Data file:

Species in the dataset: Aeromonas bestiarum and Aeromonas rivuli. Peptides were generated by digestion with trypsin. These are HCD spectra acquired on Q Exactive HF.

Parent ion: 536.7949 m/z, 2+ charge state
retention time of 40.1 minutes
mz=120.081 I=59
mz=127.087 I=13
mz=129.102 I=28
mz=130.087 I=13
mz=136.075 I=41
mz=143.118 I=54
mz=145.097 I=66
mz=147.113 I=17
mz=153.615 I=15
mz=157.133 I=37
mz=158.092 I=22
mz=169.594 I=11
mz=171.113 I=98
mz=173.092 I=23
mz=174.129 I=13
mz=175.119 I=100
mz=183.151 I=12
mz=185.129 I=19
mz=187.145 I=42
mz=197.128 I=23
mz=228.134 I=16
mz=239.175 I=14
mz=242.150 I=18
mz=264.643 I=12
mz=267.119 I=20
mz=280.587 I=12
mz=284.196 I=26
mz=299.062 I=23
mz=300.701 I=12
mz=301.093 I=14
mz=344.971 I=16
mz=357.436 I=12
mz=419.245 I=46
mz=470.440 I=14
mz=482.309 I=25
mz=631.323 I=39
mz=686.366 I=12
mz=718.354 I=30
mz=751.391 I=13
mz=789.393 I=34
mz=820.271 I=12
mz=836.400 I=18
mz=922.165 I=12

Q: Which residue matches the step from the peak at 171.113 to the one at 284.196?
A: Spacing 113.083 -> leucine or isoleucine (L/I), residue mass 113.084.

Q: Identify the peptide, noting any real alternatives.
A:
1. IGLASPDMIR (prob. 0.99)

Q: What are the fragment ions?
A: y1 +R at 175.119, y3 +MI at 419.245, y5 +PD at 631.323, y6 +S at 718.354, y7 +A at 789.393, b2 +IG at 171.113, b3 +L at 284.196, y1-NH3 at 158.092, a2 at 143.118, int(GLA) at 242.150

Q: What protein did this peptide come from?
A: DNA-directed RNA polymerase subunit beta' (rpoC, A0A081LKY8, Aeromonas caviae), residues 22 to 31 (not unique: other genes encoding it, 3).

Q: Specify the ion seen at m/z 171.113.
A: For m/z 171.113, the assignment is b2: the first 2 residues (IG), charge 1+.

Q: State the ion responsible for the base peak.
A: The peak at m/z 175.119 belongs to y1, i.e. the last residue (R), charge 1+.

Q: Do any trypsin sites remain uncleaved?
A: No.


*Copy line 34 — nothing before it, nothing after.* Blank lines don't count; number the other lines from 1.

mz=344.971 I=16